Castle Panic Board Game Review
I love this description I read in a Castle Panic board game review, “it’s a great Gateway Game for anyone who hasn’t played board games in a while.” (Got to be careful… Castle Panic might lead to Carcassonne… or maybe even Settlers of Catan).
Castle Panic Board Game Review
What makes Castle Panic different from many other board games, is that it is a co-operative game in the truest sense. All players work together to prevent Goblins, Orcs and Trolls from crashing through the Castle walls, and ultimately destroying the Castle within. This means everyone works together.. competition is turned outward!
Even though the monsters are just triangular tokens on a board, there is a sense of tension that builds up over the course of the game. The game is relatively simple to pick up, but because of the whim of the die, and the randomness of the cards, it changes every time. Working together is really the only way to defeat the enemy.
A side-note about Cooperative Play- Of course, there are some people who don’t play nicely with others (you know who I’m talking about). Those people can still fight for the chance to accumulate the most points, and become the ultimate monster slayer.
As I said, the game is easy enough for new or young game players, but there is enough complexity to keep it from being boring.
Castle Panic Instructions
At the start of the game, a Castle Tower and wall surrounding it are build in the center of the target board. You will notice that the rings are labeled with names like “archer” and “swordsman”… these indicate which player type can hit the monsters in this particular ring. The board is also broken up into 4 colors quadrants.
Each player is given a set of cards with are used to attack. These cards either have fighters (such as archers and knights). You will notice that most of the fighter cards have a color associated with them. This means that the Red Swordsman can only hit monsters in the red quadrant of the swordsman ring, and the blue knight is only effective in the blue quadrant of the knight ring. There are also special cards like Brick and Mortar (used to shore up broken walls and Tar (which sticks the monsters in place for a turn).
The first set of monsters are chosen and placed at the edge of the board (in the forest). M0nster placement is determined by the roll of the die (you will see numbers on the outside edge of the board).
On each turn… everyone looks to see what ring the monsters are in, and what can be used to attack. The play whose turn it is does some trading to get cards that can help in the attack.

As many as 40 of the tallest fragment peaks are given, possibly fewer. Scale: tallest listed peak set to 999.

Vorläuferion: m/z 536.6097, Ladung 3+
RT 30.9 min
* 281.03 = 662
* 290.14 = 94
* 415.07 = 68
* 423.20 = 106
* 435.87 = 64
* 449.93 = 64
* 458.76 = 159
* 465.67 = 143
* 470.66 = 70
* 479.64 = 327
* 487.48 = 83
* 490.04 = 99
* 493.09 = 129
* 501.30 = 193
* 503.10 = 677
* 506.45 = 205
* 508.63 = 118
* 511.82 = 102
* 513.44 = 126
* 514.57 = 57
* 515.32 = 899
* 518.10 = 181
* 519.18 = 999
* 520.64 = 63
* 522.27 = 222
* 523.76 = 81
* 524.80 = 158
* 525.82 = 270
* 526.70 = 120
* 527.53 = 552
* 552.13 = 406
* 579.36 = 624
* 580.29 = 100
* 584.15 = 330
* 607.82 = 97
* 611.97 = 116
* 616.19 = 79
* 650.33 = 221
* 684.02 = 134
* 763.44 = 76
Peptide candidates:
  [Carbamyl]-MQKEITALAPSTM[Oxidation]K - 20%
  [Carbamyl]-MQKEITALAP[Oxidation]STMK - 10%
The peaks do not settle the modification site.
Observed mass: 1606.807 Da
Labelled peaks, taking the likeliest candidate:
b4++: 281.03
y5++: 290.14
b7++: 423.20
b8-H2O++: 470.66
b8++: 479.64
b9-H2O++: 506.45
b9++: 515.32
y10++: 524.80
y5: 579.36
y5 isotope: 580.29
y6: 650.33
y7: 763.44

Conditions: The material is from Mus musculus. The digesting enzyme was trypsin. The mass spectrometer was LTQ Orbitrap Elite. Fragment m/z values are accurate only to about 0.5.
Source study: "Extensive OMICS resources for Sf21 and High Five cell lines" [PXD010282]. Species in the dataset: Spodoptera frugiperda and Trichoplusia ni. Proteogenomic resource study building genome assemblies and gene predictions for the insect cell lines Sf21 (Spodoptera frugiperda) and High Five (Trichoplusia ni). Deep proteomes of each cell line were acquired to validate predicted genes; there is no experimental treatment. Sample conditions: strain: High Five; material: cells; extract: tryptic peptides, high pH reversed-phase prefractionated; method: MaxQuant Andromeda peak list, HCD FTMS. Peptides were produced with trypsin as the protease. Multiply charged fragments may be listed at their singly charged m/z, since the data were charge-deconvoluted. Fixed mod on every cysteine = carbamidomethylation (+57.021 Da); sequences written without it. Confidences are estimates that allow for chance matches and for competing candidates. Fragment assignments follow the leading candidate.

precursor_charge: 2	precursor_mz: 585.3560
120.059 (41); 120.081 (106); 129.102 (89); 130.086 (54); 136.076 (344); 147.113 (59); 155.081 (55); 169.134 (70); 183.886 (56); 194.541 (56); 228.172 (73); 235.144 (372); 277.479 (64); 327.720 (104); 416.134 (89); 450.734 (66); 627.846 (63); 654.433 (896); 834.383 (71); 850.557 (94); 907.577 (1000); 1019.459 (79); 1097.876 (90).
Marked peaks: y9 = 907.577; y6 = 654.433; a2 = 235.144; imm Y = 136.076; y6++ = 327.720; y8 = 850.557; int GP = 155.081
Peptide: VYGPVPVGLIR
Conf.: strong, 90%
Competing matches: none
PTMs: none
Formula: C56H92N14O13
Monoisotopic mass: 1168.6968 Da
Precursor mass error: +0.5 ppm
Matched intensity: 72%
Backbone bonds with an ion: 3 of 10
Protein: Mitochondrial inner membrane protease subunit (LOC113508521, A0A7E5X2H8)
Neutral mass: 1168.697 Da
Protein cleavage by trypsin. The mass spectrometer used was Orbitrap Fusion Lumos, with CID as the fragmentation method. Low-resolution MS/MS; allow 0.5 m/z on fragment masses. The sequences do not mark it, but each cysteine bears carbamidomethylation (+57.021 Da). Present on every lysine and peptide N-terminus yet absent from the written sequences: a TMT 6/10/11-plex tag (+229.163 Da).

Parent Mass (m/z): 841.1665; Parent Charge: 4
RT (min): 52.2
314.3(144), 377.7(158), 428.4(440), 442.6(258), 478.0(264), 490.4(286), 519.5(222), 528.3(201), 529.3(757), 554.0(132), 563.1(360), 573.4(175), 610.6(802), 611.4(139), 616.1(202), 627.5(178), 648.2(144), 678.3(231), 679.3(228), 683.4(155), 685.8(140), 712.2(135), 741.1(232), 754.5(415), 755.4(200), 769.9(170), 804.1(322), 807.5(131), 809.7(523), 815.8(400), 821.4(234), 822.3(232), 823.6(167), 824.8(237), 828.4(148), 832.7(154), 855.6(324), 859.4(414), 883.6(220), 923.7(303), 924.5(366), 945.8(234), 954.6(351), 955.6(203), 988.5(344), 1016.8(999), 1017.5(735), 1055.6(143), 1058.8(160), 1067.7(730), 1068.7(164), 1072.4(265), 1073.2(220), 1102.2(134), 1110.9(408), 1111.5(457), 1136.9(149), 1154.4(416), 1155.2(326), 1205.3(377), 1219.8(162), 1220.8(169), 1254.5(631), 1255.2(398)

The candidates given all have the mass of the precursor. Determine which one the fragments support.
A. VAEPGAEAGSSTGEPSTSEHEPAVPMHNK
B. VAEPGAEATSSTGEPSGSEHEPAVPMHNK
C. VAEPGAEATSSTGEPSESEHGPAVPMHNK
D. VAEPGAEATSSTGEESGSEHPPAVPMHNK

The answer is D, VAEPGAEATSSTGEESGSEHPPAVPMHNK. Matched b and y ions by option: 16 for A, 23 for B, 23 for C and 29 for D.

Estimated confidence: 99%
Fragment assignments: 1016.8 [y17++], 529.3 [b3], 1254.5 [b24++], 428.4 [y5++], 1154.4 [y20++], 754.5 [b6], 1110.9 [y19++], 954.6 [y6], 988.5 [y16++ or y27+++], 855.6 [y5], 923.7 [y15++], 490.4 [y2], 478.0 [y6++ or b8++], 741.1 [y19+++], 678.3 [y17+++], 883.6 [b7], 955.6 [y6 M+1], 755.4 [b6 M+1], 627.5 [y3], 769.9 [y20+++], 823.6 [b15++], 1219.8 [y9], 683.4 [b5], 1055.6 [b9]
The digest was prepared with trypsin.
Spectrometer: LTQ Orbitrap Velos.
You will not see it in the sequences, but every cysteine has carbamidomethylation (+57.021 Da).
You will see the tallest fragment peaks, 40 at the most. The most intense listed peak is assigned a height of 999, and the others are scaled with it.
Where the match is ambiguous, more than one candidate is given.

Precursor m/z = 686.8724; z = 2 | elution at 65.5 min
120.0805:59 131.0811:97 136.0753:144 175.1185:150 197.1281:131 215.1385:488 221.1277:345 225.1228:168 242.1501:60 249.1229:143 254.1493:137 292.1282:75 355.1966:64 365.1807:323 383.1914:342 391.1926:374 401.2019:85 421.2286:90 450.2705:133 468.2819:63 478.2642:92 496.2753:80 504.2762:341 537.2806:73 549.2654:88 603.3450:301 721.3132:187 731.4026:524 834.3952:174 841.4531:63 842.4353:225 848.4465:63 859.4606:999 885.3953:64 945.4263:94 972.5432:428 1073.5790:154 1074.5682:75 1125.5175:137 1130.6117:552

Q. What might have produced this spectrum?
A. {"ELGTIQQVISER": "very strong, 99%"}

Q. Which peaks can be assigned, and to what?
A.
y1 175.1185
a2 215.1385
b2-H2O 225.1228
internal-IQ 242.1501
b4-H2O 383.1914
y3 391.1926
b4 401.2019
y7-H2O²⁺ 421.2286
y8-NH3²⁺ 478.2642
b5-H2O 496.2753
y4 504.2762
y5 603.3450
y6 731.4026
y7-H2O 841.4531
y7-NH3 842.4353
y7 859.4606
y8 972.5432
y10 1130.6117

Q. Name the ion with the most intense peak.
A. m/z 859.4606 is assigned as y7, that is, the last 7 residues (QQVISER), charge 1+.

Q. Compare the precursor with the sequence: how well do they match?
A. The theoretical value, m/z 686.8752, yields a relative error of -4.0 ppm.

Then it’s time to attack. Using the Red Swordsman again… if a monster is in the red quadrant of the swordsman ring, this card can be used to give the monster one hit. Since each monster has a different number of hit points, this may not kill it! (If a monster is killed, the player who does it gets to keep the monster token)
After all the hits have been sent out… the remaining monsters all move forward one ring. And new monsters are rolled up and placed in the outer ring.
Then the turn moves to the next player, who draws cards, does some trading, then fires again!
Everyone fights the monsters together! The monsters work their way in from the edge of the board toward the Castle the center. If they get to the wall, and move forward… the wall comes down.
And then the tower.
The game moves along at a fairly good pace… and there is excitement… Will the monsters be defeated!?! or will the walls come down!?!
Either everyone wins (when the last monster is defeated) or everyone loses… when the tower comes down.
It really does get tense as those monsters get close to the tower… and I love the way my kids pull together and do all they can to defeat them!
Who can Play Castle Panic
On the box, it says this game is good for players 10 and up… I find that if adults or older kids are playing, younger kids (who are used to game playing) can play too, and since up to 6 people can play, it is a good one for family game night. Still, the whole Castle, Troll, Orc and Goblin thing means that teens and adults can play without feeling like they are involved in a game of Candy Land….
Best of all… the instructions are easy to understand!!!! I can not emphasize this enough. I have a bugger of a time figuring out games from written instructions, I learn best from watching it played. We were able to figure out Castle Panic very easily… with one read through.
Buy Castle Panic and the Wizard Tower Expansion Set.
Made by Fireside Games, Castle Panic is a well-designed game that is fun for all ages.